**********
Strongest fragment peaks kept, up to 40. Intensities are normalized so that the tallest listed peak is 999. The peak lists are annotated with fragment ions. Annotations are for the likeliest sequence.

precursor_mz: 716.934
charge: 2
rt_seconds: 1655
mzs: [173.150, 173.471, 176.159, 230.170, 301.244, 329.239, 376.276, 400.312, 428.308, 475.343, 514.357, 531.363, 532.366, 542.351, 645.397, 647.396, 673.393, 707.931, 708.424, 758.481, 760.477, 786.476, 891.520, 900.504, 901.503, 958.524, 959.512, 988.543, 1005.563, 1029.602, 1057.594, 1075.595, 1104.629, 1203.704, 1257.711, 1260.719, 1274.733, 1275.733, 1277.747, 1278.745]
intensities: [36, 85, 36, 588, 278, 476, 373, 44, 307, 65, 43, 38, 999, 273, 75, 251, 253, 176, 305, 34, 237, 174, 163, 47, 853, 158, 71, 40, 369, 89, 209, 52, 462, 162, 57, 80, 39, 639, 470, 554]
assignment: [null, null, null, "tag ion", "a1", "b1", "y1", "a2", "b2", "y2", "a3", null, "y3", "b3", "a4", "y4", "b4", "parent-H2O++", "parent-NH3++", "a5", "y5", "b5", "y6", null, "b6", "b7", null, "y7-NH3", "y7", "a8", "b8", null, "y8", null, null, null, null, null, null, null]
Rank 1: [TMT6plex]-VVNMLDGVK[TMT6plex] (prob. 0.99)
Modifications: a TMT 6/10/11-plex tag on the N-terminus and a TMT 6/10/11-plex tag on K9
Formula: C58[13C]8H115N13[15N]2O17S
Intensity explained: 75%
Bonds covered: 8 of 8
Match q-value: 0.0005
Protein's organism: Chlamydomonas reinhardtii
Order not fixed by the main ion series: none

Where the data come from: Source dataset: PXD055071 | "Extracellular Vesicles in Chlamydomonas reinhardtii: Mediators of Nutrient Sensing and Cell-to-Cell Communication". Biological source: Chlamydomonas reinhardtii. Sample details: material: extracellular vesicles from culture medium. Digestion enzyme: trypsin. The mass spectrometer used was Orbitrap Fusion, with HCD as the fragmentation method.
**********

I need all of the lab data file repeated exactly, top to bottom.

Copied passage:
Strongest fragment peaks kept, up to 40. Intensities are normalized so that the tallest listed peak is 999. The peak lists are annotated with fragment ions. Annotations are for the likeliest sequence.

precursor_mz: 716.934
charge: 2
rt_seconds: 1655
mzs: [173.150, 173.471, 176.159, 230.170, 301.244, 329.239, 376.276, 400.312, 428.308, 475.343, 514.357, 531.363, 532.366, 542.351, 645.397, 647.396, 673.393, 707.931, 708.424, 758.481, 760.477, 786.476, 891.520, 900.504, 901.503, 958.524, 959.512, 988.543, 1005.563, 1029.602, 1057.594, 1075.595, 1104.629, 1203.704, 1257.711, 1260.719, 1274.733, 1275.733, 1277.747, 1278.745]
intensities: [36, 85, 36, 588, 278, 476, 373, 44, 307, 65, 43, 38, 999, 273, 75, 251, 253, 176, 305, 34, 237, 174, 163, 47, 853, 158, 71, 40, 369, 89, 209, 52, 462, 162, 57, 80, 39, 639, 470, 554]
assignment: [null, null, null, "tag ion", "a1", "b1", "y1", "a2", "b2", "y2", "a3", null, "y3", "b3", "a4", "y4", "b4", "parent-H2O++", "parent-NH3++", "a5", "y5", "b5", "y6", null, "b6", "b7", null, "y7-NH3", "y7", "a8", "b8", null, "y8", null, null, null, null, null, null, null]
Rank 1: [TMT6plex]-VVNMLDGVK[TMT6plex] (prob. 0.99)
Modifications: a TMT 6/10/11-plex tag on the N-terminus and a TMT 6/10/11-plex tag on K9
Formula: C58[13C]8H115N13[15N]2O17S
Intensity explained: 75%
Bonds covered: 8 of 8
Match q-value: 0.0005
Protein's organism: Chlamydomonas reinhardtii
Order not fixed by the main ion series: none

Where the data come from: Source dataset: PXD055071 | "Extracellular Vesicles in Chlamydomonas reinhardtii: Mediators of Nutrient Sensing and Cell-to-Cell Communication". Biological source: Chlamydomonas reinhardtii. Sample details: material: extracellular vesicles from culture medium. Digestion enzyme: trypsin. The mass spectrometer used was Orbitrap Fusion, with HCD as the fragmentation method.